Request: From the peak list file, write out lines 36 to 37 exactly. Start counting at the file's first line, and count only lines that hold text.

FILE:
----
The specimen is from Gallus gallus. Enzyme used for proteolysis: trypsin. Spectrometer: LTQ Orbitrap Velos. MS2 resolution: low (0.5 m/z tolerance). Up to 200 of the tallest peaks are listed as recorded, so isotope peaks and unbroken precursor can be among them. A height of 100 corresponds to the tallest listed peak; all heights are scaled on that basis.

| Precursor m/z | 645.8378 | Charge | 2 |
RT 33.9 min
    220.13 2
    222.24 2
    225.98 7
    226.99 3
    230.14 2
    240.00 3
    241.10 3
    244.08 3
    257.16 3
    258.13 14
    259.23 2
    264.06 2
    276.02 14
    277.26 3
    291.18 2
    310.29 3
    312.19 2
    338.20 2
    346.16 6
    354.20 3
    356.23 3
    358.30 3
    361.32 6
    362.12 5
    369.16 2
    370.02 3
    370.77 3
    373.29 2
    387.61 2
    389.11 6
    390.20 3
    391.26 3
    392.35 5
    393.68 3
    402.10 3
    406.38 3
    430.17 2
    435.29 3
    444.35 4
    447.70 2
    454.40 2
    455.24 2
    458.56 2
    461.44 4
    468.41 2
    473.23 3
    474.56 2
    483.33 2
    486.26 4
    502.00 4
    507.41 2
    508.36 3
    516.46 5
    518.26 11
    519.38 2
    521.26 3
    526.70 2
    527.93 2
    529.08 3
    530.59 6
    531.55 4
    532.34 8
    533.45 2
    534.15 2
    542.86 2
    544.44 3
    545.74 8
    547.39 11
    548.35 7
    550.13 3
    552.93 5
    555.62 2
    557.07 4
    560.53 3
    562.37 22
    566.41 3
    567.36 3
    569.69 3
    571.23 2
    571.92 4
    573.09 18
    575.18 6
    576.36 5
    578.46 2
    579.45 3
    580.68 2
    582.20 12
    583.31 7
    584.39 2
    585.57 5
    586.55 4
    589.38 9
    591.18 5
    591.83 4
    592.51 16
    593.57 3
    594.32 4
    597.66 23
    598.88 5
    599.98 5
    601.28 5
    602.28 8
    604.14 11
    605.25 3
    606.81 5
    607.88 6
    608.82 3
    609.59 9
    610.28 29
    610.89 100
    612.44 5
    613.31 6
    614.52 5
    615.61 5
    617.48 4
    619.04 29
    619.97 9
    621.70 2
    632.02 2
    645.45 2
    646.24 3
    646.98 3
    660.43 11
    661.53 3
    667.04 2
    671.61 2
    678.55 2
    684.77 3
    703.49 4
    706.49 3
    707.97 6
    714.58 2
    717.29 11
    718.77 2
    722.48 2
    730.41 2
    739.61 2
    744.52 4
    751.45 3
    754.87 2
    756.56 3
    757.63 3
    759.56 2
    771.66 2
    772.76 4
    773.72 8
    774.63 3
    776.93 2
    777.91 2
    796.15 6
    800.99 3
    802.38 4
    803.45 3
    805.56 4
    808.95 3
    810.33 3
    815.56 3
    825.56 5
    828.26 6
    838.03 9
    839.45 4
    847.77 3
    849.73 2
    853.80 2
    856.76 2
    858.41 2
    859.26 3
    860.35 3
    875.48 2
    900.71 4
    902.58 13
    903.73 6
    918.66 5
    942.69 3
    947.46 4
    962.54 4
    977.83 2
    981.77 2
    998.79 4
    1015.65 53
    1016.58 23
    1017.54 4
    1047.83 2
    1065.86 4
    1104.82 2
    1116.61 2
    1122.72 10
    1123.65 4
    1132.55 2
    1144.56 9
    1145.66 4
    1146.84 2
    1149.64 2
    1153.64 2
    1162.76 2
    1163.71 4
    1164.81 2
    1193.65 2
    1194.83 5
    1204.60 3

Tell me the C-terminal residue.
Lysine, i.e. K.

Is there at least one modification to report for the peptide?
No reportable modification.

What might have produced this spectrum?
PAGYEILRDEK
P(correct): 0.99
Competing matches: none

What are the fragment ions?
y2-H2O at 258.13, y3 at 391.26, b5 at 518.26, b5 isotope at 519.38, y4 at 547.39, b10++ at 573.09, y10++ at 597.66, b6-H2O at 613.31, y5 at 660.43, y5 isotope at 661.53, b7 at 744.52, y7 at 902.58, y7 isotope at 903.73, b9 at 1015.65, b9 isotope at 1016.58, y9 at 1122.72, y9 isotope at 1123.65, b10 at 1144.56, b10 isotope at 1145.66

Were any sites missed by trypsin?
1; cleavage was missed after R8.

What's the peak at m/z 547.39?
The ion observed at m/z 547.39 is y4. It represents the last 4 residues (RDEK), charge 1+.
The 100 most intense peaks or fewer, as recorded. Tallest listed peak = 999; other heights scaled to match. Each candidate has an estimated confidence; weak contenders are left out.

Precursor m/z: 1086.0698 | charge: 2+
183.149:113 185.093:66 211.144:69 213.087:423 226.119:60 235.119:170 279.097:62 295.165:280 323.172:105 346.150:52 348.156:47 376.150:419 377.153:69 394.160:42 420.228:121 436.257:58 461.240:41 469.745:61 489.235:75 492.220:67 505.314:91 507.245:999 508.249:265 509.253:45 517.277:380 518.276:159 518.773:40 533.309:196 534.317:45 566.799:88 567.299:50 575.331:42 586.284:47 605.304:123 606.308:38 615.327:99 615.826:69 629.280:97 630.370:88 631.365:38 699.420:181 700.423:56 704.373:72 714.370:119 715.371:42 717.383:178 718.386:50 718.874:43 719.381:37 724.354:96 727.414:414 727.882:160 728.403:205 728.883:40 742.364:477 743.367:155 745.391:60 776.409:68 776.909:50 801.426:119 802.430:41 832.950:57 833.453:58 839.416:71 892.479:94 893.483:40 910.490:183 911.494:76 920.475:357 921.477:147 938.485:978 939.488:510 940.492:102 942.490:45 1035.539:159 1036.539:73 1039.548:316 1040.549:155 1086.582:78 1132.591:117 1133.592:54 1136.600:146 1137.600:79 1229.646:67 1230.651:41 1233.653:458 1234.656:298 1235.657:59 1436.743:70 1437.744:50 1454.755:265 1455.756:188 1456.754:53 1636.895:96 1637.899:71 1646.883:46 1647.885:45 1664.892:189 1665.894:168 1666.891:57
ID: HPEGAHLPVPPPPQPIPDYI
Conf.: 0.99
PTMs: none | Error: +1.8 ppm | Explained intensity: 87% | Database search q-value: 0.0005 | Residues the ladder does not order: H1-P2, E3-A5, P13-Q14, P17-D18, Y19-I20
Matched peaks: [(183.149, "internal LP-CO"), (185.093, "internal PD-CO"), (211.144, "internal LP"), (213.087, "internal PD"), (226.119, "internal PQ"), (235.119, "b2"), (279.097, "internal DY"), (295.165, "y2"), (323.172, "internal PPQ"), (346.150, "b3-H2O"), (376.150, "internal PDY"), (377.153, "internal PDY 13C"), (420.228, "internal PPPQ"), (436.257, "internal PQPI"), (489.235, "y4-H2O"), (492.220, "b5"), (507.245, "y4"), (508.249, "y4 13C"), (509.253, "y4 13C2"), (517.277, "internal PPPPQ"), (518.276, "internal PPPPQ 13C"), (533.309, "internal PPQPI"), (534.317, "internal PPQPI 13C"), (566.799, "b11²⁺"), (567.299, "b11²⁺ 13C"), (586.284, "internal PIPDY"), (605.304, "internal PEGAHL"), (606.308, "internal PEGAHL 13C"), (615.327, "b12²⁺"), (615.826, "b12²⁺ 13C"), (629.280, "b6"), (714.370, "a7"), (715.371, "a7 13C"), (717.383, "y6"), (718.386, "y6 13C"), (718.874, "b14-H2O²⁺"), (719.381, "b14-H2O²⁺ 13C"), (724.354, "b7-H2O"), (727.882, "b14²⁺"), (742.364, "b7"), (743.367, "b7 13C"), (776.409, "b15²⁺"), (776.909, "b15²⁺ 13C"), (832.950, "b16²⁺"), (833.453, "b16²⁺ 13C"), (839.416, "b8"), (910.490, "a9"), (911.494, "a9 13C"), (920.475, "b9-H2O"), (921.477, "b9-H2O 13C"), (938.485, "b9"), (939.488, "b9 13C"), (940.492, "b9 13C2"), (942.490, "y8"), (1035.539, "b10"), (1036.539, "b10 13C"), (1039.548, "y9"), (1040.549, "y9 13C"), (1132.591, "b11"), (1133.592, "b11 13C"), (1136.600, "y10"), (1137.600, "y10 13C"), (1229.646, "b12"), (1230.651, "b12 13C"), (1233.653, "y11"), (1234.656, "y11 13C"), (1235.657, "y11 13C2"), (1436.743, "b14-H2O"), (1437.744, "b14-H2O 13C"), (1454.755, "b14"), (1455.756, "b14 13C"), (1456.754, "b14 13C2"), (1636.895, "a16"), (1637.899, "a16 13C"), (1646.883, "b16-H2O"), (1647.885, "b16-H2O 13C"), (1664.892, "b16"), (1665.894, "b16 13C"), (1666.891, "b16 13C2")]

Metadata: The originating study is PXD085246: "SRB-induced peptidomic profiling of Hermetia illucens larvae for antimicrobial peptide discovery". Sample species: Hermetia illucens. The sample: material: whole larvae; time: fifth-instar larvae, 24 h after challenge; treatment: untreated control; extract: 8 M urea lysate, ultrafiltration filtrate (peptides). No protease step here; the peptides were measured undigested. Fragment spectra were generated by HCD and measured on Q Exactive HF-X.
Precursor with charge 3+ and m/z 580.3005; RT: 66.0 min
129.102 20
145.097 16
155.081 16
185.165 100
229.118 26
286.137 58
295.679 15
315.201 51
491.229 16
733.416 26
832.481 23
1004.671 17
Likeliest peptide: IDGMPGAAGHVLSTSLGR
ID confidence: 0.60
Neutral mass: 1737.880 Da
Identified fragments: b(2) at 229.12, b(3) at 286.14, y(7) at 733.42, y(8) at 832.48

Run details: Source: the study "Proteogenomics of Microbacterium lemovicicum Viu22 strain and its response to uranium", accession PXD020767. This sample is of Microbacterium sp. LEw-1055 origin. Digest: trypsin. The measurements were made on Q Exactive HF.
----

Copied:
    392.35 5
    393.68 3